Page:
The following recipe was incorrectly printed last week. It should read: FRESH CORN SAUTEED (8 servings) 8 ears fresh corn, shucked and kernels cut off 1/4 cup (1/2 stick) butter or margarine 1/2 teaspoon salt 1/4 teaspoon pepper 1 tablespoon water 1 tablespoon chopped parsley. Salute the corn kernels in the butter over low heat 5 minutes. Add the water, cover tighly and cook 3 minutes. Add remaining ingredients.

The last time a contingent of farmers appeared on the doorstep of the Department of Agriculture they were there to lay siege to the place. Agriculture Secretary Bob Bergland had to be escorted out a side door by police.

Last week another group of farmers drove their trucks right into the courtyard of the department's administration building, and Bergland was there to greet them.

Not only greet them but spend $17 purchasing what they had come to sell: potatoes, tomatoes, cucumbers, squash, corn, peaches, cantaloupes, etc.

Farmers from nearby Maryland and Virginia had been invited to participate in Open-Air Market Day, which was supposed to last from 10 to 3. Some were sold out by 11; by one o'clock there were just a few tomatoes and picked-over ears of corn left.

Bergland said he had organized the event, with some assistance from Maryland and Virginia agriculture departments, "to get farmers and consumers together. We want to encourage people to take advantage of the various kinds of direct-marketing outlets that exist."

And, he added, as he walked around making his purchases "for a barbecue" that night, "so that people will know that fruits and vegetables don't grow in cans."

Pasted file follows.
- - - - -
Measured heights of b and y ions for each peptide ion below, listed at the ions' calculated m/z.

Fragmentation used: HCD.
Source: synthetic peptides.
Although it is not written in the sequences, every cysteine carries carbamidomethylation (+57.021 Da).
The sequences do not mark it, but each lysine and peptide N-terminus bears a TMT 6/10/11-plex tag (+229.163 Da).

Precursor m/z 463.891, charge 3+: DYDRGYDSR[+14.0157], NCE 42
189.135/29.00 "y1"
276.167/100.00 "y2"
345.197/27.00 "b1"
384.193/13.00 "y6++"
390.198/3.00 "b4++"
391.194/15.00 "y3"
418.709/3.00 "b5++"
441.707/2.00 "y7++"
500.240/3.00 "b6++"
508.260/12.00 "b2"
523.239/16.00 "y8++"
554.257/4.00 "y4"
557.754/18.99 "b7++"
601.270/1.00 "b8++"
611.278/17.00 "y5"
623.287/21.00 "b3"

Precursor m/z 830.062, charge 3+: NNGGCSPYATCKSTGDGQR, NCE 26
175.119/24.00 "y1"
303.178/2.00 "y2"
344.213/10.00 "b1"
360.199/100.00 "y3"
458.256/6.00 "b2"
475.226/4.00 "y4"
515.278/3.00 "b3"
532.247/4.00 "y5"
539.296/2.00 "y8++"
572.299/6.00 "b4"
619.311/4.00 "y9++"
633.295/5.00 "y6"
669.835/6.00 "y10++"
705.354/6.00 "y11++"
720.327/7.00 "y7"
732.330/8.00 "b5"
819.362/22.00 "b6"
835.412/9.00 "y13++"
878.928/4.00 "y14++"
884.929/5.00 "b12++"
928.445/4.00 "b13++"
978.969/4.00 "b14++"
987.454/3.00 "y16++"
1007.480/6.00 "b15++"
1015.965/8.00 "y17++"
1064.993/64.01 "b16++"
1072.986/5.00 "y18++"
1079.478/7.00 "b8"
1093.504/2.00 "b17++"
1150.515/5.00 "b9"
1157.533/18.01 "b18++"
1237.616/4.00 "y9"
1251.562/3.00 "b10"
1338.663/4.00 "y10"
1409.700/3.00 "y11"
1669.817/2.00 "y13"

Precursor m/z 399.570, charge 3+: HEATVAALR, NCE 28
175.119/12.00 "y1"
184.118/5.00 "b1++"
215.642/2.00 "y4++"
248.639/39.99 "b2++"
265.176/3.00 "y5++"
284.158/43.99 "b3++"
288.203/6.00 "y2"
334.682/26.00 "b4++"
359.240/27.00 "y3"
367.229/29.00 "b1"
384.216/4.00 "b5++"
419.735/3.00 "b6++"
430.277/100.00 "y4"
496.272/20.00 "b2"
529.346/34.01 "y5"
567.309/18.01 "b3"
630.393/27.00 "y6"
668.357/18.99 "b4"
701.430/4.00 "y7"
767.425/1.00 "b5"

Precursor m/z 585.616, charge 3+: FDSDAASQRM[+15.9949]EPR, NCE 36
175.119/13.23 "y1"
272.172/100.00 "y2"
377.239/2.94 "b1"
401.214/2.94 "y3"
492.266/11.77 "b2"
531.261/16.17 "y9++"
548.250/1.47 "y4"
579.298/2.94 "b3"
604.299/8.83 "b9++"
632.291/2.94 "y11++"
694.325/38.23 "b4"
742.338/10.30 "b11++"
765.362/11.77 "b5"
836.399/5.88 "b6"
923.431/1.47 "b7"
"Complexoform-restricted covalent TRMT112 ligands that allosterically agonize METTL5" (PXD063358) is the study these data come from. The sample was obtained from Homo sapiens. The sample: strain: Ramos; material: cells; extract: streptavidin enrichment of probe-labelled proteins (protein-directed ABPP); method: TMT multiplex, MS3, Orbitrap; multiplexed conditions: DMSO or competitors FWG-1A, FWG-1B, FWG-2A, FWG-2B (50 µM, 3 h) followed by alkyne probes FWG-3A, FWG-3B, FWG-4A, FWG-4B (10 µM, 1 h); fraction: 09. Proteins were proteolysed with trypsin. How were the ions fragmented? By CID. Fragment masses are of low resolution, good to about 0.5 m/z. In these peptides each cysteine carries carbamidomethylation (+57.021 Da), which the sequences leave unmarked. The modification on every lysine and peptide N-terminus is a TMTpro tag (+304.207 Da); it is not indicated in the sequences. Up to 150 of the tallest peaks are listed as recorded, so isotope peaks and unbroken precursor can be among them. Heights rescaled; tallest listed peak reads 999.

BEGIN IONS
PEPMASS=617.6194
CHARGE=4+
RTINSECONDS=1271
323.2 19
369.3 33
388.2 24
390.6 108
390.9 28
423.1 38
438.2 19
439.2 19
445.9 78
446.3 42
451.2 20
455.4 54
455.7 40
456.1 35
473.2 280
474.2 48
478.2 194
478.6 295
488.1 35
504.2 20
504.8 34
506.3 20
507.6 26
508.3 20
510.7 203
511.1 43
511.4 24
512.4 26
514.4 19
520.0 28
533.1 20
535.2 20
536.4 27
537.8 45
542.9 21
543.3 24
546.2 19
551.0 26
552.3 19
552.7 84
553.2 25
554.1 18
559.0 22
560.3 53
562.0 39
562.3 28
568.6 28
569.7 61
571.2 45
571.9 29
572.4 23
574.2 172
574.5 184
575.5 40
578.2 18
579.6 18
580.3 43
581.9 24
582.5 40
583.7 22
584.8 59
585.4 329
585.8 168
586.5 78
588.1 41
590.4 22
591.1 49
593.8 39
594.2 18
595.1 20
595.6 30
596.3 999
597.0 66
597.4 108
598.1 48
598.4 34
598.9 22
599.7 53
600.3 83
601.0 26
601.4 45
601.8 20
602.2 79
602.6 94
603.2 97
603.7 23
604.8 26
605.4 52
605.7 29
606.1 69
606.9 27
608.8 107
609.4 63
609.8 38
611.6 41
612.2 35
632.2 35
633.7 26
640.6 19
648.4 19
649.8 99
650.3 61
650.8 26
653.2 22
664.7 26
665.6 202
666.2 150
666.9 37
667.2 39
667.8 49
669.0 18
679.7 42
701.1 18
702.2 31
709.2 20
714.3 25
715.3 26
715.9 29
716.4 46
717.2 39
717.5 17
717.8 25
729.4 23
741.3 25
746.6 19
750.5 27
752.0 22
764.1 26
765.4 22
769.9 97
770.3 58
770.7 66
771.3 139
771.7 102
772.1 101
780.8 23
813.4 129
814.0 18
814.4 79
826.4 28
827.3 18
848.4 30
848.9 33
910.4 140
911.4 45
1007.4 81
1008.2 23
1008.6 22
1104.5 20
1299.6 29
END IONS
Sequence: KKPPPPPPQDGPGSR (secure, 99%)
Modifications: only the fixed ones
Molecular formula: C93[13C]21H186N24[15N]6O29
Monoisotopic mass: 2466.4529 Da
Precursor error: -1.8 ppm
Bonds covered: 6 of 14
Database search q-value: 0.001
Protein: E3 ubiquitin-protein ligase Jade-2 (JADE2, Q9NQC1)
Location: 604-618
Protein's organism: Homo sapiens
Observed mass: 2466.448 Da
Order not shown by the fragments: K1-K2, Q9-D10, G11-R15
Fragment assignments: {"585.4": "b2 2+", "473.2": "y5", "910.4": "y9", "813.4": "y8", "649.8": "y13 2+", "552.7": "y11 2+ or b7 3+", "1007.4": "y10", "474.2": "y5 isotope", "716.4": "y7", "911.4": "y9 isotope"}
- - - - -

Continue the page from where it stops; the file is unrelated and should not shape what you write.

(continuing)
One of Bergland's pet projects is getting farmers and consumers together, without a middleman. Even before he had been nominated as secretary of agriculture, he said in an interview that he hoped there could be more contact.

In 1976, Congress appropriated money to implement the Farmer-to-Consumer Direct Marketing Act. Since then, $2 million has been made available to 23 states and Puerto Rico to stimulate roadside stands, "pick-your-own" farms, truckside selling and farmers' markets in inner cities.

According to the USDA, direct marketing should result in "lower prices to consumers, higher returns for farmers, reduction in middleman costs and improved farmer-to-consumer understanding."

If last week's "market day" is any gauge, everyone gets away happy.

"If I'd known there were going to be so many people. I'd have brought twice as much," said one satisfied farmer. "I sold out 150 dozen ears of corn in an hour. They were lined up in two lines waiting."

"I'd like to do this more often," said another. "It's almost the end of the season now, but maybe they could do it every week next year."

Several of the 20 or so farmers, with spouses and children as helpers, usually sell their produce at farmers' markets near where they live. They were delighted with the huge crowds of people, some of whom had come all the way from Buzzards Point on their lunch hour to buy.

"We don't get near so many people down at the La Plata (Md.) market," one explained. That farmers' market is open on Saturdays only.

Another said that this was even better than the Silver Spring farmers' market, which operates on Tuesdays and Saturdays.

The customers, with the exception of those who came after 12 and were disappointed to find little to choose from, were equally pleased with their purchases.

"Of course it's better than the supermarket," said one, surprised that anyone would even ask. "It's fresh, instead of days or weeks old. And besides it's cheaper."